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Determining the prevalence of palliative needs and exploring screening accuracy of depression and anxiety items of the integrated palliative care outcome scale - a multi-centre study.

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Rodrigues, Pedro Pereira 
Higginson, Irene J 
Ferreira, Pedro Lopes 


BACKGROUND: patients with palliative needs often experience high symptom burden which causes suffering to themselves and their families. Depression and psychological distress should not be considered a "normal event" in advanced disease patients and should be screened, diagnosed, acted on and followed-up. Psychological distress has been associated with greater physical symptom severity, suffering, and mortality in cancer patients. A holistic, but short measure should be used for physical and non-physical needs assessment. The Integrated Palliative care Outcome Scale is one such measure. This work aims to determine palliative needs of patients and explore screening accuracy of two items pertaining to psychological needs. METHODS: multi-centred observational study using convenience sampling. Data were collected in 9 Portuguese centres. INCLUSION CRITERIA: ≥18 years, mentally fit to give consent, diagnosed with an incurable, potentially life-threatening illness. EXCLUSION CRITERIA: patient in distress ("unable to converse for a period of time"), cognitively impaired. Descriptive statistics used for demographics. Receiving Operator Characteristics curves and Area Under the Curve for anxiety and depression discriminant properties against the Hospital Anxiety and Depression Scale. RESULTS: 1703 individuals were screened between July 1st, 2015 and February 2016. A total of 135 (7.9%) were included. Main reason for exclusion was being healthy (75.2%). The primary care centre screened most individuals, as they have the highest rates of daily patients and the majority are healthy. Mean age is 66.8 years (SD 12.7), 58 (43%) are female. Most patients had a cancer diagnosis 109 (80.7%). Items scoring highest (=4) were: family or friends anxious or worried (36.3%); feeling anxious or worried about illness (13.3%); feeling depressed (9.6%). Using a cut-off score of 2/3, Area Under the Curve for depression and anxiety items were above 70%. CONCLUSIONS: main palliative needs were psychological, family related and spiritual. This suggests that clinical teams may better manage physical issues and there is room for improvement regarding non-physical needs. Using the Integrated Palliative care Outcome Scale systematically could aid clinical teams screening patients for distressing needs and track their progress in assisting patients and families with those issues.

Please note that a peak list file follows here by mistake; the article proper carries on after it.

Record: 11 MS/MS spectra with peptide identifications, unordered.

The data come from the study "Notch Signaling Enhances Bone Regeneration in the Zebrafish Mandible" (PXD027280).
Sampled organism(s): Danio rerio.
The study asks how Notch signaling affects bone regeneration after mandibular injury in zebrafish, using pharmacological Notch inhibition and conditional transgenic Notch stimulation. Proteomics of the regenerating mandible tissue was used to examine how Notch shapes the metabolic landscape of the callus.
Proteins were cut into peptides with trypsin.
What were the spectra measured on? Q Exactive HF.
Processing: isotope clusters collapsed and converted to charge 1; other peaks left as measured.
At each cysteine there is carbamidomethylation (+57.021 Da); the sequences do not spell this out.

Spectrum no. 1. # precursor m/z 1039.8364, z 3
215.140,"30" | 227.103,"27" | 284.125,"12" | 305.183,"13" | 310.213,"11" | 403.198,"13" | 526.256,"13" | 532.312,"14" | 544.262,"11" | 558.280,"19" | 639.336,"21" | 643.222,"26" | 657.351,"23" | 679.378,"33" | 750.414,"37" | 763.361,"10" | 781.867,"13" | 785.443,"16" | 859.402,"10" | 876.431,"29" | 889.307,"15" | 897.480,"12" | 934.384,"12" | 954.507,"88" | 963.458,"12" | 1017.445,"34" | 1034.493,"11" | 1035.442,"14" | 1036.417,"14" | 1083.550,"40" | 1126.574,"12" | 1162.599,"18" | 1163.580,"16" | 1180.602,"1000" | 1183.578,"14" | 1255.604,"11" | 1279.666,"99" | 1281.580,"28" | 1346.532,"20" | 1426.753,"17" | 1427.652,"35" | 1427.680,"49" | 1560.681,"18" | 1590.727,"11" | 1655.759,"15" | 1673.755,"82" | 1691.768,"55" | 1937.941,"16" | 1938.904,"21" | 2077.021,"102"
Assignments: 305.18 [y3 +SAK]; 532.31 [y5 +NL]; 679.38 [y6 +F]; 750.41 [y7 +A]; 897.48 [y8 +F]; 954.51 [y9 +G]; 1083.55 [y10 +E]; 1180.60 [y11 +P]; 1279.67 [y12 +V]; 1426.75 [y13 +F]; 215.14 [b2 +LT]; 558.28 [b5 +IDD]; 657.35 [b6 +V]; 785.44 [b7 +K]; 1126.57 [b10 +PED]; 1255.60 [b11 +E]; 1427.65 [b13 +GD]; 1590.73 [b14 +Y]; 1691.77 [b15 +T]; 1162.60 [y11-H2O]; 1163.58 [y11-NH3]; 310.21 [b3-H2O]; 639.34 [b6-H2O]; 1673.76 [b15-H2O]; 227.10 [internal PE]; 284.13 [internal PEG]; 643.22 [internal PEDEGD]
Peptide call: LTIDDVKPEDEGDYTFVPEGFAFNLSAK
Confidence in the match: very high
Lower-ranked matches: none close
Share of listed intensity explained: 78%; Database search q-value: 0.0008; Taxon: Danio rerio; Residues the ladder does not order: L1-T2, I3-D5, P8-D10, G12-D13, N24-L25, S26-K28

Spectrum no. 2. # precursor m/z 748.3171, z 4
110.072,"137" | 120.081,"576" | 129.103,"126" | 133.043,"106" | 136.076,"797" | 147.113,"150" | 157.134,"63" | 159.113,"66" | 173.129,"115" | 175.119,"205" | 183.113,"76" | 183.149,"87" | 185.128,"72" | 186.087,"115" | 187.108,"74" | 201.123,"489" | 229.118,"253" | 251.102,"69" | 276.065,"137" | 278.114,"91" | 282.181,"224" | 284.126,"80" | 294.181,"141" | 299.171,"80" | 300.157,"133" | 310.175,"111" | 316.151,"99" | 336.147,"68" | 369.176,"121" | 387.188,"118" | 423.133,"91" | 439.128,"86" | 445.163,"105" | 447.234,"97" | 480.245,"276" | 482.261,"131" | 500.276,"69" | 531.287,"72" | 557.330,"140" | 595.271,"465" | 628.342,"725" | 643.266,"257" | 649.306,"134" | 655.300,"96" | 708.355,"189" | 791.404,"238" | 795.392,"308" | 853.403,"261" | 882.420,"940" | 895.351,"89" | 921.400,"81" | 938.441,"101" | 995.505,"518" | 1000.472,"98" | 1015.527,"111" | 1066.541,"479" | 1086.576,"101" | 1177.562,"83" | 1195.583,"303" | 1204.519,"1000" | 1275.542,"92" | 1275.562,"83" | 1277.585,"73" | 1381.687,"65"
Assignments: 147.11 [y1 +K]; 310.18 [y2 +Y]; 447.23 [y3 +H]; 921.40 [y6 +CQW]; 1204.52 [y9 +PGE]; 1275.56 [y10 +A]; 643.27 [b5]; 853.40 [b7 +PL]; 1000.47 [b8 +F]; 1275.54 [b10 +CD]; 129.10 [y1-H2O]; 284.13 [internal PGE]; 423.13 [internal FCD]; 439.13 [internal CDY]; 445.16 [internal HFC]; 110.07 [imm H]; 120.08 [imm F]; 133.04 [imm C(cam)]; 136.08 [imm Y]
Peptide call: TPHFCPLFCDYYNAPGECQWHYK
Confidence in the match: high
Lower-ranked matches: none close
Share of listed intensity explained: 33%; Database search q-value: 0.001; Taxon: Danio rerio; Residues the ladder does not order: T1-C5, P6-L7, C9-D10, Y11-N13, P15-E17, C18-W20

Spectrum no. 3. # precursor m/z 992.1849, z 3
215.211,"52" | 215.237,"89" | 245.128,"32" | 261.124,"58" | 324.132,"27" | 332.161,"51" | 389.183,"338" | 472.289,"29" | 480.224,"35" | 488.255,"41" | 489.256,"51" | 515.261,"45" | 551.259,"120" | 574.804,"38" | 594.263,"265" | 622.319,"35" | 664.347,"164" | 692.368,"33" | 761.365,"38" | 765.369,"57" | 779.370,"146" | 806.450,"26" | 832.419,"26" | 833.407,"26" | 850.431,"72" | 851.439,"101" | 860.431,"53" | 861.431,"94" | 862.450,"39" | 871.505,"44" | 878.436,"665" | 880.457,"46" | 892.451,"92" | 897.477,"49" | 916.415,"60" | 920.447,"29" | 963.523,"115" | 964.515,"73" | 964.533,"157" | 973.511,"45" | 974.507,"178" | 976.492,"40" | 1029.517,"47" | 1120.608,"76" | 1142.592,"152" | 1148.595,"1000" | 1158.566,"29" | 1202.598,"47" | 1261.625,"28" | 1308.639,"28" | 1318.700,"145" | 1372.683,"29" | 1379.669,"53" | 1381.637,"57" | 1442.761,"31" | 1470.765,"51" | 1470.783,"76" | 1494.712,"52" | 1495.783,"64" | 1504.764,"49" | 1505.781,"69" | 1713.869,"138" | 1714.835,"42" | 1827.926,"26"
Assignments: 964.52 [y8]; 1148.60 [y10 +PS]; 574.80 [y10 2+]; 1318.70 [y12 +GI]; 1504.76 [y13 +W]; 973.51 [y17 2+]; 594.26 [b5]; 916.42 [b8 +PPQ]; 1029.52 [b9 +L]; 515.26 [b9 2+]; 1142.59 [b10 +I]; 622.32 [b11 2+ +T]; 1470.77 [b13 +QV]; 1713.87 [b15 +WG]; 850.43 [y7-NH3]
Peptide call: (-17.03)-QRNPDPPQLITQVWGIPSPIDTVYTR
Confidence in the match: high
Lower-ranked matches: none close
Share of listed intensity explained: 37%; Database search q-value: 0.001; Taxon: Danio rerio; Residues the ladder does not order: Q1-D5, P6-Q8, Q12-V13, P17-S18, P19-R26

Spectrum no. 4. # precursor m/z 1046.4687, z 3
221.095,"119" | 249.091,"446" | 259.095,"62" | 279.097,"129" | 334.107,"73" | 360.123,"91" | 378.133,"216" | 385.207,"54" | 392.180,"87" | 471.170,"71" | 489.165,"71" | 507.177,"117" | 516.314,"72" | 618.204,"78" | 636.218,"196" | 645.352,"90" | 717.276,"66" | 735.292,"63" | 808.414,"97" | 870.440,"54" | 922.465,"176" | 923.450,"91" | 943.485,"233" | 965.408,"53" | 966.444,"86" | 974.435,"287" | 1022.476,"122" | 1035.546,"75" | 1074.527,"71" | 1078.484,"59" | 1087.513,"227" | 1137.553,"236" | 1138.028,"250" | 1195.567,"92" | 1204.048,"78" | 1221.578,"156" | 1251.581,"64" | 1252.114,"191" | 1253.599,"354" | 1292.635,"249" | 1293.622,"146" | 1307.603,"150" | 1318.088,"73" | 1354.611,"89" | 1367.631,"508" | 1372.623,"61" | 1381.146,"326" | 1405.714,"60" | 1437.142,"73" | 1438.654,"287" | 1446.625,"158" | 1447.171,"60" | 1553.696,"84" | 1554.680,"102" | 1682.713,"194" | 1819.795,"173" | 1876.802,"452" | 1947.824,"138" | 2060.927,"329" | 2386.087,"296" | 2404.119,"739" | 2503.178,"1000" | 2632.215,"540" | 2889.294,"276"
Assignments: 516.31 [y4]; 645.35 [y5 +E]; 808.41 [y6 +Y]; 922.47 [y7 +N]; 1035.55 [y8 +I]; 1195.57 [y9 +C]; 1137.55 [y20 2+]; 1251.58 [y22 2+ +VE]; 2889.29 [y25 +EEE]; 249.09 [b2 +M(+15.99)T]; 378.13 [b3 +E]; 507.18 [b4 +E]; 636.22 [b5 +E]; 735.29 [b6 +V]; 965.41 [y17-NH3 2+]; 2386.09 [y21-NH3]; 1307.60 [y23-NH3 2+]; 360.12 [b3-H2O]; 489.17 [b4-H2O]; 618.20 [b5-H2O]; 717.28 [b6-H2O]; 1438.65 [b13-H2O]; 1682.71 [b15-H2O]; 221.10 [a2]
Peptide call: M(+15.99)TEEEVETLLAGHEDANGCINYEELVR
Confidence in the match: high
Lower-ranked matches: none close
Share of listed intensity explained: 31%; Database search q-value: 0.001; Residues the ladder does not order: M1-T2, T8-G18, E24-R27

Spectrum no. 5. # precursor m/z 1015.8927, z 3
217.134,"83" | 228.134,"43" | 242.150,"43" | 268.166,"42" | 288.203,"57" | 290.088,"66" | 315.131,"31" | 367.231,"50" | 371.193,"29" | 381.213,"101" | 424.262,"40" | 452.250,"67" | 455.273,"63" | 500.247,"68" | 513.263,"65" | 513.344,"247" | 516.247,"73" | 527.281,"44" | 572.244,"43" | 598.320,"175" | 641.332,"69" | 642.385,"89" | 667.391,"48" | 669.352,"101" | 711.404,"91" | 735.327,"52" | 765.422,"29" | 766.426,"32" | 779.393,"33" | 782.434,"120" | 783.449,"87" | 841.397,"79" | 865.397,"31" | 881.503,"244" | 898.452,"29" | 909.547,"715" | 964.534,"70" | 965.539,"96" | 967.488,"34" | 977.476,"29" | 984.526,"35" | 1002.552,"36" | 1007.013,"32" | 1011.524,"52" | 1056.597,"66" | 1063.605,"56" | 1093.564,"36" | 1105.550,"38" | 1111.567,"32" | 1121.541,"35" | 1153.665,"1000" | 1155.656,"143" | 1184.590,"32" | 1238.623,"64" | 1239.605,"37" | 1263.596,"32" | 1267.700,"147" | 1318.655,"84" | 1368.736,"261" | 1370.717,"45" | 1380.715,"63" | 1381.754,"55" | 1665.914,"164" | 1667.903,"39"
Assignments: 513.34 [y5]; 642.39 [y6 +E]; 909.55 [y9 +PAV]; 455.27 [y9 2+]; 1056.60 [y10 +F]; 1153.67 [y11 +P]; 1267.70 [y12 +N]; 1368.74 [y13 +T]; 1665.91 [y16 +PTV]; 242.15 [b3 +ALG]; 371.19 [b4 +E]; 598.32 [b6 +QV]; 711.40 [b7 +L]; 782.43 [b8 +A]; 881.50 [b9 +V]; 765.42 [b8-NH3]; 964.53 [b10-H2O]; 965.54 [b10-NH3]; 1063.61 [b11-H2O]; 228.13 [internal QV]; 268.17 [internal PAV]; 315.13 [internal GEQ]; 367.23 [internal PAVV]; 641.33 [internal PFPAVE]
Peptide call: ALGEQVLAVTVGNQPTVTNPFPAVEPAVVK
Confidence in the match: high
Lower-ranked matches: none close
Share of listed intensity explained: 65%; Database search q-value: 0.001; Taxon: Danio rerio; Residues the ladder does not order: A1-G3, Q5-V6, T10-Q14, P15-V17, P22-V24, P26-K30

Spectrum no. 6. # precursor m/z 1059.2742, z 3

Anxiety, Depression, End of life care, Outcome measurement, Palliative care, Patient centred outcome measures, Screening accuracy, Suffering, Aged, Anxiety, Depression, Female, Humans, Male, Mass Screening, Middle Aged, Needs Assessment, Palliative Care, Portugal, Prevalence, Surveys and Questionnaires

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BMC Palliat Care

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Springer Science and Business Media LLC